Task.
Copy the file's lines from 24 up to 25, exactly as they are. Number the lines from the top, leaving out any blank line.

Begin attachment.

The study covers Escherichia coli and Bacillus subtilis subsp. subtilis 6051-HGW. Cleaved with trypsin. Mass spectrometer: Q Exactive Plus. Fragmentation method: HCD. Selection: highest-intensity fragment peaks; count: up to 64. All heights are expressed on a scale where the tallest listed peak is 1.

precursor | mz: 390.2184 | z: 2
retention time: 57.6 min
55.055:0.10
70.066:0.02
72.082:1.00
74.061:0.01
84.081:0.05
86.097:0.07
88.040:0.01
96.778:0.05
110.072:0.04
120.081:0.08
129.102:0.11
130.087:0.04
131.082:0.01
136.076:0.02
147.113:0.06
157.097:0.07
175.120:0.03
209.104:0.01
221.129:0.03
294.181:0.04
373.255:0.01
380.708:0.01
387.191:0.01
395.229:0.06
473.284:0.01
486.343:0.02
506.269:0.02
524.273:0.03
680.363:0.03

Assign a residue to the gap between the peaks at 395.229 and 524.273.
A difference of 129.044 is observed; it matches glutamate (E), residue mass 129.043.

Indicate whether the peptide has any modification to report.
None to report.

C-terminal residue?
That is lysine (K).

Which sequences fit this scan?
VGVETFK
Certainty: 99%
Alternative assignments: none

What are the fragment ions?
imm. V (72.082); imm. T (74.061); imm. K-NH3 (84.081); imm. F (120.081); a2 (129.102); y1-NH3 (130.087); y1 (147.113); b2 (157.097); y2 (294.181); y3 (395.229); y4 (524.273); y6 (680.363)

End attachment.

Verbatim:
373.255:0.01
380.708:0.01